What the Heck IS Proficiency in Aerial Teaching, Anyway?

Photo by Brigid Marz.

Photo by Brigid Marz.

I’m so glad you asked, Dear Dangler! If you missed the first post in this series, click here; otherwise, carry on.


Proficiency – a high degree of competence or skill; expertise.


We live in a pretty DIY time, with resources positively oozing from every nook and cranny of the internet. With a click or two of my keyboard, I can learn to re-caulk my shower, save my dying succulents, get that stain off my new white shirt, and learn advanced moves on aerial silks. All in an afternoon!

Something I find myself coming up against in the USA again and again is our disregard (and sometimes blatant contempt for) expertise (great article here). WHY should I hire someone to re-caulk my shower if I can do it myself? Well, in this case, it depends on how nice I want it to look and how much time and effort I wish to spend. Besides, the worst thing that could happen if this goes terribly, terribly wrong (and, if you know me and home improvement projects, it definitely will) is that I get a really messy, caulk-y shower and my husband gets cranky.

What about things like aerial silks? Does it matter where we learn it or who we learn it from? (I’ll give you a hint: YES. It matters quite a bit.) We expect that the person imparting the knowledge has a firm grasp on what they’re teaching, and isn’t just winging it with a “How To Do Aerial Silks” manual and a YouTube video. And by the by – if you don’t expect that, perhaps you should. Raise your standards.

Realistic Levels of Proficiency in Aerial Coaching

The first question has to be: what are you teaching and to whom? Let’s be very candid – teaching summer camp kids three moves on a static trapeze is a far cry from coaching at Ecole Nationale de Cirque. I generally think of it in the following levels:

  • Three Trick Tallulah – You know a handful of moves inside and out, and are able to teach and spot them with confidence. You do not call yourself an aerial teacher, but you are comfortable putting on this hat for an hour every day at camp.
  • Assistant Teacher Alastair – You are on the teacher track, and actively working as an assistant under the guidance of a teacher training program or a well-established professional instructor. You’re not ready to strike out on your own, but are working to increase your understanding of spotting, methodology, essential technique, communication, and other teaching essentials.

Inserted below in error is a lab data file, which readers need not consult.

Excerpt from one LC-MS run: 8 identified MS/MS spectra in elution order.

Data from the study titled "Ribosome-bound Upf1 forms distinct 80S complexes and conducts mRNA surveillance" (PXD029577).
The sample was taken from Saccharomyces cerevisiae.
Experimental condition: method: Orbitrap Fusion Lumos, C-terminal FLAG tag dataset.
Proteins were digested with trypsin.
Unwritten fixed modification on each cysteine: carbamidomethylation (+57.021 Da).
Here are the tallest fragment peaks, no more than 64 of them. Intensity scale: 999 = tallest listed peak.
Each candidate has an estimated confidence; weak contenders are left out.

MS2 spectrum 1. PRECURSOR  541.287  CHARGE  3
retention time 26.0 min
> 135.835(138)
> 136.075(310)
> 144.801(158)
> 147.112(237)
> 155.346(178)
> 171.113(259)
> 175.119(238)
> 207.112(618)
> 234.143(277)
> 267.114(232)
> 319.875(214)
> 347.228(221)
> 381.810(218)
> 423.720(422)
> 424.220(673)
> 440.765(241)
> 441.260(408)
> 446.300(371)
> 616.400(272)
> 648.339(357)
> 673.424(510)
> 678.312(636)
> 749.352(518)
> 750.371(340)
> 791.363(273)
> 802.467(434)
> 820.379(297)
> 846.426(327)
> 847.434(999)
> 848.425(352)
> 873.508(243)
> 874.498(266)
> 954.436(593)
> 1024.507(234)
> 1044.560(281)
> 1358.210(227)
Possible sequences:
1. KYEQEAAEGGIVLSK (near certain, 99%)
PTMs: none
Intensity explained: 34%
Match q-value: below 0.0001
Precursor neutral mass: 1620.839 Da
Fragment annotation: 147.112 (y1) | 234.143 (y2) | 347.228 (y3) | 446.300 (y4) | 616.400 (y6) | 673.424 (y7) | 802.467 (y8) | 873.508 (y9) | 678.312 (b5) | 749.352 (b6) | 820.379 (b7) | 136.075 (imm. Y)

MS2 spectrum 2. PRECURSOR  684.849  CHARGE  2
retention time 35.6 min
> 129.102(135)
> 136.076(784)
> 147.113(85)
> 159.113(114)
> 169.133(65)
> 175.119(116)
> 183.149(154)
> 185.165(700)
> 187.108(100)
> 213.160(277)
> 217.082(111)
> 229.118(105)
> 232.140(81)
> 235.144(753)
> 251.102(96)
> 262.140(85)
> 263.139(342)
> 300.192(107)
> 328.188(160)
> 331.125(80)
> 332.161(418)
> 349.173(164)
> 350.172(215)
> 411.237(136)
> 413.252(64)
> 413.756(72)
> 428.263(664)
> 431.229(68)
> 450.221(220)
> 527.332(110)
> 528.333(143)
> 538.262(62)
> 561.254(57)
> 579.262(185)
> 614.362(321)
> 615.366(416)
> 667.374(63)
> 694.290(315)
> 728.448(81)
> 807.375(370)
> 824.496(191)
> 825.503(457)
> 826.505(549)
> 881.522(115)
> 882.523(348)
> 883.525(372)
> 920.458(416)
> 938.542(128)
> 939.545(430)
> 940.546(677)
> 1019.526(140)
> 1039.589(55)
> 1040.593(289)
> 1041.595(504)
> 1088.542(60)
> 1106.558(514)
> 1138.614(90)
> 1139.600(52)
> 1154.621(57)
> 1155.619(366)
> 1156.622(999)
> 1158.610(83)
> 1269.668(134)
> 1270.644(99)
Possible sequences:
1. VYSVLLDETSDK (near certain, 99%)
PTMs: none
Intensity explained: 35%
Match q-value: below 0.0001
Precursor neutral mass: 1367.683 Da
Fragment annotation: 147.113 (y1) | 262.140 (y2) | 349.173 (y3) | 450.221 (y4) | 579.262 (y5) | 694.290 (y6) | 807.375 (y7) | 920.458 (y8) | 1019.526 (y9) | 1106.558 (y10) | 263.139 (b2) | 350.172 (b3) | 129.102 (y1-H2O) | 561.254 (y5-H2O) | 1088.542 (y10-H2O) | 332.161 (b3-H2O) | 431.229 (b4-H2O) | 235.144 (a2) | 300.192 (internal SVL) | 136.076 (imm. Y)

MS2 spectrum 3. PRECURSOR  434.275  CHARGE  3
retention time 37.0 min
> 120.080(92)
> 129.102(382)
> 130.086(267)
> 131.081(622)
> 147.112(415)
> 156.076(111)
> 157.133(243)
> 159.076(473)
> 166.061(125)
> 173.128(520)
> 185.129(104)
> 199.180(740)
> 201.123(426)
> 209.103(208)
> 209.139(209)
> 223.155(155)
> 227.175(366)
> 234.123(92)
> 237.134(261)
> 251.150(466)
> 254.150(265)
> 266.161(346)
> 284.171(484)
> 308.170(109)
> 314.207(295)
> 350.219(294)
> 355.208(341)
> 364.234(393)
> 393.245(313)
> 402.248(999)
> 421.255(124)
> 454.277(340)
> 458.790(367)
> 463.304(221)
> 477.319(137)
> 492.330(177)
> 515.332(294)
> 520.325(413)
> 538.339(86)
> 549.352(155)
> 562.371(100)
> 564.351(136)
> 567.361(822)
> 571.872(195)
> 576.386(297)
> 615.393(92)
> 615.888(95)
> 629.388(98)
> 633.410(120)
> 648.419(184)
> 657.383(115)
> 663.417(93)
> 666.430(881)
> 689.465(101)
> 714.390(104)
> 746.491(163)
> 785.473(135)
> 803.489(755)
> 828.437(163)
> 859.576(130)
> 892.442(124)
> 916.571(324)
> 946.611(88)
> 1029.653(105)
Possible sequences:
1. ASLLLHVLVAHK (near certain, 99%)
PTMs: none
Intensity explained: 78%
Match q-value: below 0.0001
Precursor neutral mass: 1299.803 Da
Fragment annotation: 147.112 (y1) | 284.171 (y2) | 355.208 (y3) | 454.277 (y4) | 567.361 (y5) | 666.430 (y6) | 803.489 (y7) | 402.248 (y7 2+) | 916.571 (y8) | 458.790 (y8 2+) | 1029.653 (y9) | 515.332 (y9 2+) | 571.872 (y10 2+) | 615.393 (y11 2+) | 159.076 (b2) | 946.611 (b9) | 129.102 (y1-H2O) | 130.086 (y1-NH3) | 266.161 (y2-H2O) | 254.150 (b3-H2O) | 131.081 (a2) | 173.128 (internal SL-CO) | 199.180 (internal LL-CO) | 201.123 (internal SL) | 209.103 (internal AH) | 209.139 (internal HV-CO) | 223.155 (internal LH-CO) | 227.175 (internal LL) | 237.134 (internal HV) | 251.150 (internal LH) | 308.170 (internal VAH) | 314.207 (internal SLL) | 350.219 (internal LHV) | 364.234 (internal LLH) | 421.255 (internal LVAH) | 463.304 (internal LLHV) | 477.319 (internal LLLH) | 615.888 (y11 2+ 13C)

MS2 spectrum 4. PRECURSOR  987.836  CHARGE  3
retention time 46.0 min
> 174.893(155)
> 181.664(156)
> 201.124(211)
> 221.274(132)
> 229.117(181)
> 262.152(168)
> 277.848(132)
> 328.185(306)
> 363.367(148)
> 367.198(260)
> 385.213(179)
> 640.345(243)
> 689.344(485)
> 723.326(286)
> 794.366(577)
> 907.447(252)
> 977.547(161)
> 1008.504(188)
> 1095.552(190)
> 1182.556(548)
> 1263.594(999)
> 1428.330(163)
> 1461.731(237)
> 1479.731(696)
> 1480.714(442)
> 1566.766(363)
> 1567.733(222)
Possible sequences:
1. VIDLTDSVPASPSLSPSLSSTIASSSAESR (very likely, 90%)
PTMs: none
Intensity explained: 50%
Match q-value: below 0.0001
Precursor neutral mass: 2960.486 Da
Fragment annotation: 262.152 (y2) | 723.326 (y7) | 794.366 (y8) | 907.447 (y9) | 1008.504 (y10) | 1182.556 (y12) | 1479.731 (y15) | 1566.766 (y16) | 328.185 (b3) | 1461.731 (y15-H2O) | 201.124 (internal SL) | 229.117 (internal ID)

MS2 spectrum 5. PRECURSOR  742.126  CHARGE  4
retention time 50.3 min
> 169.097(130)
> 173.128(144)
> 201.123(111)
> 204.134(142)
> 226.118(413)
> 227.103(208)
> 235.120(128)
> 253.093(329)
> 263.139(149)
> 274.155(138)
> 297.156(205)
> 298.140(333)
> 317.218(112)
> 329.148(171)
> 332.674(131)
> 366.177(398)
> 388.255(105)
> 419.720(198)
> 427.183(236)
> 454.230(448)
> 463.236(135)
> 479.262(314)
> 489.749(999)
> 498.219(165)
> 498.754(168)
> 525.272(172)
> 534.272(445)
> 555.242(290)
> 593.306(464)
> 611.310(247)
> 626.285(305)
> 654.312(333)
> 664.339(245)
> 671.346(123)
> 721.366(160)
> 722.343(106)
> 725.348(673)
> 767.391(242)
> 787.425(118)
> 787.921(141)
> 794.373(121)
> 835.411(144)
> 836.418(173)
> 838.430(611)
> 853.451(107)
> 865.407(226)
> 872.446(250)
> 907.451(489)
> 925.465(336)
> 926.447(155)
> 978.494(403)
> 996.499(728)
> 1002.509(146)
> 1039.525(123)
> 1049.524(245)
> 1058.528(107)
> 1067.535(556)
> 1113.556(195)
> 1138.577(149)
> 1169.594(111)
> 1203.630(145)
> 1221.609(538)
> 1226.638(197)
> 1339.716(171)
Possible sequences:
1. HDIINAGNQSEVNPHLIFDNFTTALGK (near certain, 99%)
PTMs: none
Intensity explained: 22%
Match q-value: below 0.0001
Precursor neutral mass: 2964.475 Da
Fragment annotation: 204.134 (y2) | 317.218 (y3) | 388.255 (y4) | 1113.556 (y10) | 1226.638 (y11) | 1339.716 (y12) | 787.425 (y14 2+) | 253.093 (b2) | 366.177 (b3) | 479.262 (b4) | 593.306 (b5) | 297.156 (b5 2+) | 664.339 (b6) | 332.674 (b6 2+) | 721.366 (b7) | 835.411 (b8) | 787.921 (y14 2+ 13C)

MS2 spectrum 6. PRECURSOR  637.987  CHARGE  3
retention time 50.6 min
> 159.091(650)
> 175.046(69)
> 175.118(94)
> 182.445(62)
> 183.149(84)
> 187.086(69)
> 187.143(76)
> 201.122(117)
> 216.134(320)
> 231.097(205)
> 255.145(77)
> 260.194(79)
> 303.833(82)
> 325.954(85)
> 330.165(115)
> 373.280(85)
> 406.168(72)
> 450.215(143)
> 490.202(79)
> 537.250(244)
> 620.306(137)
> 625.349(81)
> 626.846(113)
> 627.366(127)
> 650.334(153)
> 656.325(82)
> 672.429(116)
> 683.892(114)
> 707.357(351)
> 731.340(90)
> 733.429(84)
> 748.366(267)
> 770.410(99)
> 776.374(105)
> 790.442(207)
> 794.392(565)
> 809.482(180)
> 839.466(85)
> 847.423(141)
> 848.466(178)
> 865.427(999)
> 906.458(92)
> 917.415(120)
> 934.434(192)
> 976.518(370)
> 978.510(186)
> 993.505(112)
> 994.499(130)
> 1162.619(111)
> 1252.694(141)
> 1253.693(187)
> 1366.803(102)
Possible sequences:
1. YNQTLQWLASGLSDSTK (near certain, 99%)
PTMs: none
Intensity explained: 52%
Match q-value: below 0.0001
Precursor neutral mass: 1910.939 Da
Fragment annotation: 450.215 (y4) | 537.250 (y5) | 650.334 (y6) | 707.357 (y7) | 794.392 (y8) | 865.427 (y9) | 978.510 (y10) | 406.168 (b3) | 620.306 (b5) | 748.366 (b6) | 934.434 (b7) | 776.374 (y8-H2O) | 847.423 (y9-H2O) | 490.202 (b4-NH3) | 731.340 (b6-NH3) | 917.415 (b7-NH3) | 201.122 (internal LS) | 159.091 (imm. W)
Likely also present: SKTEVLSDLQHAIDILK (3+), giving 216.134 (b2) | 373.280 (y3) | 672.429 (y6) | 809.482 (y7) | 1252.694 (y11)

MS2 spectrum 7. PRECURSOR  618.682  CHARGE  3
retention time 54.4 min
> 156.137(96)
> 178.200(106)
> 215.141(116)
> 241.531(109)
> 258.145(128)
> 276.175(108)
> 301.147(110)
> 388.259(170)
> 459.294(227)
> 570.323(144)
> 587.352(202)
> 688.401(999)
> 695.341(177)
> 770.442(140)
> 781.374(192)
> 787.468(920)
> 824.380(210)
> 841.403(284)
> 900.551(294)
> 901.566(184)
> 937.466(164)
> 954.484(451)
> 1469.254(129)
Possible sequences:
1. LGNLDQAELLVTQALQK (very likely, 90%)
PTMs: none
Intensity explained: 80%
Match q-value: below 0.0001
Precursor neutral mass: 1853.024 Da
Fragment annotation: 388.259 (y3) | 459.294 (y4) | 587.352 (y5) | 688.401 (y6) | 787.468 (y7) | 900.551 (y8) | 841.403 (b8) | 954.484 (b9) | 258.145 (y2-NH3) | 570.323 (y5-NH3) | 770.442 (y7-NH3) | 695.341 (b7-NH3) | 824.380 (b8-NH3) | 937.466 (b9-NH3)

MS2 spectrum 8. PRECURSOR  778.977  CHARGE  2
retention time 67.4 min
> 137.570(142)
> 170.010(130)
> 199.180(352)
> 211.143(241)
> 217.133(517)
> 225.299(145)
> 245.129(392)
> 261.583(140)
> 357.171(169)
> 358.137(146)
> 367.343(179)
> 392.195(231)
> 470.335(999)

• Recreational Rainbow – You have hung out your shingle as a Teacher to the Masses. You have a thorough understanding of the foundational moves on your apparatus, and how to teach them in a variety of ways to suit different learning styles. You understand the how AND why of technique, are well-versed in applicable anatomy and injury prevention, and are confident in modifying moves for varying bodies. Your students are primarily recreational.
  • Professional Petunia – You mostly train folks with aerial stars in their eyes, or very serious students. You have an incredibly broad vocabulary, and are an innovator in your field. You are an aerial problem solver – from technique to choreography. You demand excellence, and know how to get the very best out of each and every student. Your resume is extensive.
  • Elite Eloise – You are a badass. You are the teacher we all aspire to be, and will jump at the chance to train with (Master Teacher). You live and breathe this apparatus, and have for years. Your teaching resume is a mile long, and you are very well respected throughout the industry. You are a first-class leader and expert, and I probably stalk you on social media.

 

Many of us probably fall somewhere between two levels. Where would you be? If a professional watched you teach and evaluated your class, would they agree? Note: if you’re very nervous about being evaluated by experts in the field, you probably know that you have some work to do. Pay attention to that feeling – it’s like an arrow pointing towards what needs improvement.